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Eurasia economic woes continue

By March 25, 2015
EurasiaEconomicSummit03-22-15

Presidents Nursultan Nazarbayev (Kazakhstan), Alexander Lukashenko (Belarus), Vladimir Putin (Russia).
(Latin American Herald Tribune photo)

Russia (MNN) — The economic crisis in Russia and former Soviet bloc nations is growing. It’s getting serious enough that the leaders of Belarus, Kazakhstan, and Russia met together to map out a strategy for addressing their currency devaluation, the lower cost for energy, and run-away inflation. Eurasia economic woes continue to have wide-reaching impact.

According Kazakhstan’s President Nursultan Nazarbayev following their Eurasian Economic Union (EEU) meeting, “Our economy in 2015 requires a detailed discussion of our cooperation.” He says, “It will be a year of great challenges and risks” for the EEU.

The currency crisis hit a few months ago with the Russian ruble. Joel Griffith of Slavic Gospel Association says while interest rates and inflation have skyrocketed, one thing is missing. “We have not yet seen bankruptcies take places there, a shrinkage in industrial production, or mass unemployment. And how much of that is because of the government propping up certain things is a really good question.”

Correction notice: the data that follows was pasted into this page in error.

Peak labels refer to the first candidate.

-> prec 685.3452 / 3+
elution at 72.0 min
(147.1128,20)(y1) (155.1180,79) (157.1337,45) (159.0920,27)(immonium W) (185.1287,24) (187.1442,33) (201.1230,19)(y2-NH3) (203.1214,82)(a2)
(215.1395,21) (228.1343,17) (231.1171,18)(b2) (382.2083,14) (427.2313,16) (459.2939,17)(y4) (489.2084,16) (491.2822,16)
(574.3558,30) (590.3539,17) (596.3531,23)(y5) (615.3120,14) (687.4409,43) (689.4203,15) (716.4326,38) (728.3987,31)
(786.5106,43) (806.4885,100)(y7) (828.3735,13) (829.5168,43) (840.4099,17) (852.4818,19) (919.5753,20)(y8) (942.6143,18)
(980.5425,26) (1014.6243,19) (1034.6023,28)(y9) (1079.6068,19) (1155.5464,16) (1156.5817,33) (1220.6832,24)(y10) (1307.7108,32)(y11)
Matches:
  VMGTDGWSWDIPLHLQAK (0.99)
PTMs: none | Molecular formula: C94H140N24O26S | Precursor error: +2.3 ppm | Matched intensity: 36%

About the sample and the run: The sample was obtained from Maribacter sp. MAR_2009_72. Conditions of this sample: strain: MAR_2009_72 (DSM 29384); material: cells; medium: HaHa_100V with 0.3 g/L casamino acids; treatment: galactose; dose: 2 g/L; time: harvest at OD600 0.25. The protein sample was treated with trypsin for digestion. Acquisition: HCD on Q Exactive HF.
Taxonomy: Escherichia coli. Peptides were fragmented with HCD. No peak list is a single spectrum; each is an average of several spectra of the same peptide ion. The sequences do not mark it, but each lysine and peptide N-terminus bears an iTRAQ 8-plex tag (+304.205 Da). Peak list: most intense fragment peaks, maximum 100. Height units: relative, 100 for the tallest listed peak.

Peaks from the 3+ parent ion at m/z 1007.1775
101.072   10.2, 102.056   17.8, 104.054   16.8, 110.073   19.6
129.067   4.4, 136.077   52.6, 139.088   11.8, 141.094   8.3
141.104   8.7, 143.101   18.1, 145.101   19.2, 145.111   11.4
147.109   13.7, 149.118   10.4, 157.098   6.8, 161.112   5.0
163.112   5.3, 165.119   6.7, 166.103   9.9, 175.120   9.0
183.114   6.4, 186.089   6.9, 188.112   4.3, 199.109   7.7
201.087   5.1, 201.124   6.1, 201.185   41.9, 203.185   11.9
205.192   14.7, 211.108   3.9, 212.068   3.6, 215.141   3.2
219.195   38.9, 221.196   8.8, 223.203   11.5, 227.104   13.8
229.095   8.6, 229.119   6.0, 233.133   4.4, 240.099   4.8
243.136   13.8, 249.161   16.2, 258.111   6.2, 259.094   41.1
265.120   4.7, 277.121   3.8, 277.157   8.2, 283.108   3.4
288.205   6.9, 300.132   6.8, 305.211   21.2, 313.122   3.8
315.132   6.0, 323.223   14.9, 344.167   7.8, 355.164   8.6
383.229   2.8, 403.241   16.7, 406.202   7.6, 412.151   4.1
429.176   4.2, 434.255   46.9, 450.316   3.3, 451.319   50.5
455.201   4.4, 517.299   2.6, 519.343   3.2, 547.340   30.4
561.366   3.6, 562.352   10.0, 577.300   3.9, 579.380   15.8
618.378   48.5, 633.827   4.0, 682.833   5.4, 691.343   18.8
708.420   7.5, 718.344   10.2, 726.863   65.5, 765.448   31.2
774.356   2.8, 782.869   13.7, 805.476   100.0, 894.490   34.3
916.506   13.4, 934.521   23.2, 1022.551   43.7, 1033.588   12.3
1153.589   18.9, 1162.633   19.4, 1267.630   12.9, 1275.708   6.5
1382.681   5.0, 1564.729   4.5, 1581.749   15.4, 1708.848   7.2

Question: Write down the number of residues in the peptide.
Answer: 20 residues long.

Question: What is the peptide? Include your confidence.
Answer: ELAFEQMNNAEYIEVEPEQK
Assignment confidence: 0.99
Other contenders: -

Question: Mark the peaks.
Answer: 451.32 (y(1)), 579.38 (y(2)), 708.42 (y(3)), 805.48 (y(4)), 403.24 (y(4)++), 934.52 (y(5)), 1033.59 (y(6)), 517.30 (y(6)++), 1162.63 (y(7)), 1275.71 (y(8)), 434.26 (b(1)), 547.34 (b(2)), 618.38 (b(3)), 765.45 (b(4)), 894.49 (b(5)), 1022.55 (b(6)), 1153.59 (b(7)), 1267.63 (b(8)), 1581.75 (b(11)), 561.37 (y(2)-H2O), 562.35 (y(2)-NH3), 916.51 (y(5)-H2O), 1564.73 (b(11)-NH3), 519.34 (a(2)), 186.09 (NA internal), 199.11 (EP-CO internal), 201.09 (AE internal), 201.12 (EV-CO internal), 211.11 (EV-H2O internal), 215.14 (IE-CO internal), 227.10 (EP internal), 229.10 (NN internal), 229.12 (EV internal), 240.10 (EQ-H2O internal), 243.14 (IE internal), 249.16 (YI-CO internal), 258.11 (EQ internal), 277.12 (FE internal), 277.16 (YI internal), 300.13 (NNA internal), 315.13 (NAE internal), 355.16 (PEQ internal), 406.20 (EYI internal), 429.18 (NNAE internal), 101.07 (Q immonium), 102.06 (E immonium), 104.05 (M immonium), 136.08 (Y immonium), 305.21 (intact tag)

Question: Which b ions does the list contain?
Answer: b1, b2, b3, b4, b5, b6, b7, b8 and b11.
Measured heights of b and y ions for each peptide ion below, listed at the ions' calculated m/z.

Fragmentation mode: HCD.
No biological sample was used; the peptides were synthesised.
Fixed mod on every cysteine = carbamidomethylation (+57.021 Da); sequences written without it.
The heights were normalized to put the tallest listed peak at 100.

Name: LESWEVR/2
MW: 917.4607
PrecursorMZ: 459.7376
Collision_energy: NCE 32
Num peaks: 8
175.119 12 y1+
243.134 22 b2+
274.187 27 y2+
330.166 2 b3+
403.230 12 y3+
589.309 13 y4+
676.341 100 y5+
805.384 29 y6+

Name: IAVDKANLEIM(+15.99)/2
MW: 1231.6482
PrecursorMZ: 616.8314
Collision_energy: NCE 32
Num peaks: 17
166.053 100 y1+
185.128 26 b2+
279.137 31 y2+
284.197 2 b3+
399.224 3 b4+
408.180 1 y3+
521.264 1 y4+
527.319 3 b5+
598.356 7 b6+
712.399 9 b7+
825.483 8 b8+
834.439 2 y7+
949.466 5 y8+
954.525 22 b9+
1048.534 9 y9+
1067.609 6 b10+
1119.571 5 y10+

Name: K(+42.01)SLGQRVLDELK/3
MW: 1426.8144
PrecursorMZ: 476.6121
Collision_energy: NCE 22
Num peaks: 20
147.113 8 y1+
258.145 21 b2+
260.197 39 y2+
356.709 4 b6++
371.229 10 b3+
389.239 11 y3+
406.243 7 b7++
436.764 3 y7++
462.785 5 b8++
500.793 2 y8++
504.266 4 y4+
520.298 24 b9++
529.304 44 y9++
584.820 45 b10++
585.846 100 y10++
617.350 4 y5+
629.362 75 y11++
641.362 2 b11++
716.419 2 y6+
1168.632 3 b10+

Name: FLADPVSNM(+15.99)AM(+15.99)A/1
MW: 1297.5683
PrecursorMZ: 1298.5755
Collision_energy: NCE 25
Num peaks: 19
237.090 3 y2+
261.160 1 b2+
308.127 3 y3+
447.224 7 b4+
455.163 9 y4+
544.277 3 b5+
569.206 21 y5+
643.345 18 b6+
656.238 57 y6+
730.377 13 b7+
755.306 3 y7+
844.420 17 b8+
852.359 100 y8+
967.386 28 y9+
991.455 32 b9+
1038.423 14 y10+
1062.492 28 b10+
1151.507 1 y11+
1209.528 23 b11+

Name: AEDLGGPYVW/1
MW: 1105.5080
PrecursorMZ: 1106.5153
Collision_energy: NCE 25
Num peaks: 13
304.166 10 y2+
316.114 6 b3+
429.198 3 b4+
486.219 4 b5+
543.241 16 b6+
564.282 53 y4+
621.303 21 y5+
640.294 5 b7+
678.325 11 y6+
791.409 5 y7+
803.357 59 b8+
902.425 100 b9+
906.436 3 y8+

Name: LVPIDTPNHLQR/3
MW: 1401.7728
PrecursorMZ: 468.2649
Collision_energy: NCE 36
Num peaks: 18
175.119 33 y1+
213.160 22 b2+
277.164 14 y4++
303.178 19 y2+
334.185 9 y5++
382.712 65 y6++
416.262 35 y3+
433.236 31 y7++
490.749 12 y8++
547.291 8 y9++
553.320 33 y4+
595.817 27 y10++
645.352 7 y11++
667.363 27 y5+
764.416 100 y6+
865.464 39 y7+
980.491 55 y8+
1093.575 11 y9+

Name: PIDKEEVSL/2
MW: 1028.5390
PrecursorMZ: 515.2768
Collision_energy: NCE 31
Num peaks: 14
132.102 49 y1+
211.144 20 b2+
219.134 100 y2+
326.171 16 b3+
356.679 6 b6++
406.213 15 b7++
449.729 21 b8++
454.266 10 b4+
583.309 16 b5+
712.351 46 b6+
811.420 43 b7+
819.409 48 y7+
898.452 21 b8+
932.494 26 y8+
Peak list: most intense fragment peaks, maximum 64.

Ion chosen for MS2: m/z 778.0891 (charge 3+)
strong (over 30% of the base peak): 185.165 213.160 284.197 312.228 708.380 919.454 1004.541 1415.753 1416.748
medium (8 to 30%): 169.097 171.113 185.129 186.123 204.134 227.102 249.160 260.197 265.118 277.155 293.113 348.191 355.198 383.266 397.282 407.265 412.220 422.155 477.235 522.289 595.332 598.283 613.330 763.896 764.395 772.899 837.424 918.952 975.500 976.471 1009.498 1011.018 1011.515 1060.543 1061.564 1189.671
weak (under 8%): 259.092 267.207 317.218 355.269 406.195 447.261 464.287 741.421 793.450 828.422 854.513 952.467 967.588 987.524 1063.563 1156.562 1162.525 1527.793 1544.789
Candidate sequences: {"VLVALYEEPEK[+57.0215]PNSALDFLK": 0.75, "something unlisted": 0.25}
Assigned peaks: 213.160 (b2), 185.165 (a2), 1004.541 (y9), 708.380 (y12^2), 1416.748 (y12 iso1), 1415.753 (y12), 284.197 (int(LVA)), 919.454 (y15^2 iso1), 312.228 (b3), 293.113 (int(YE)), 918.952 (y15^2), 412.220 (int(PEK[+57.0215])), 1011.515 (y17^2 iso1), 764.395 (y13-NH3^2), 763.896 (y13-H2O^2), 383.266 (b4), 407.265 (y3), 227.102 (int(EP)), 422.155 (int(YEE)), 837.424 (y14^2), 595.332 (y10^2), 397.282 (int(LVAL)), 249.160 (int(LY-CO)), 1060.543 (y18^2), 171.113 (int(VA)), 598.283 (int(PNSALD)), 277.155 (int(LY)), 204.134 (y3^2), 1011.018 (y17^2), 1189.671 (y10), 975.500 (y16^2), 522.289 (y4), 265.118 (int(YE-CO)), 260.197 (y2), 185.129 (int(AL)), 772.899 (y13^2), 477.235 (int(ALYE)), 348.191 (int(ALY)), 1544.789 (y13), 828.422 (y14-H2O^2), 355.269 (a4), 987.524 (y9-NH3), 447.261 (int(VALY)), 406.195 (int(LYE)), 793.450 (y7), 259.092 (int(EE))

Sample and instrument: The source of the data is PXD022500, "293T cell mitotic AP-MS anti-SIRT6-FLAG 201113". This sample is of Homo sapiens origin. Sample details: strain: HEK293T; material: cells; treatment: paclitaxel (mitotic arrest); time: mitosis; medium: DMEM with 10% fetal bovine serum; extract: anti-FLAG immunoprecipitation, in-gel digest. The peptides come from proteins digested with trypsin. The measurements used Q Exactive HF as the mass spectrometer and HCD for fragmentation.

Interestingly, the EEU is getting ready to expand further. Armenia is now a member, and Kyrgyzstan is gearing up to join. Is this a new Soviet-Union-style situation?

Griffith has some concerns. “What impact will this have on the churches–our brothers and sisters that we’re serving over there? How is this going to impact their families? And, of course, [how will this impact] the ability of the churches to be able to travel, to evangelize, and get the Gospel out?”

The economic issues are compounding the refugee crisis in Ukraine, which SGA is also involved in.

Griffith says these colossal problems aren’t all bad news. He says many are beginning to ask questions. “They’re really struggling to try to make sense of it all, and they begin to wrestle with these eternal questions: ‘Why is this happening? What’s my future going to be?’ And that creates such an open door for the churches to come in with the eternal hope of the Gospel.”

While many have labeled evangelical Christianity cult-like behavior, Griffith says the church is changing that. “When they’re able to provide a parcel of food, and people are actually able to get to know these believers on a one-to-one basis, all of a sudden they’re finding out the stories they’ve heard for so many years aren’t true.”

Prayer is vital during this time. So is your generosity. You can find specific prayer needs and donate to SGA here. 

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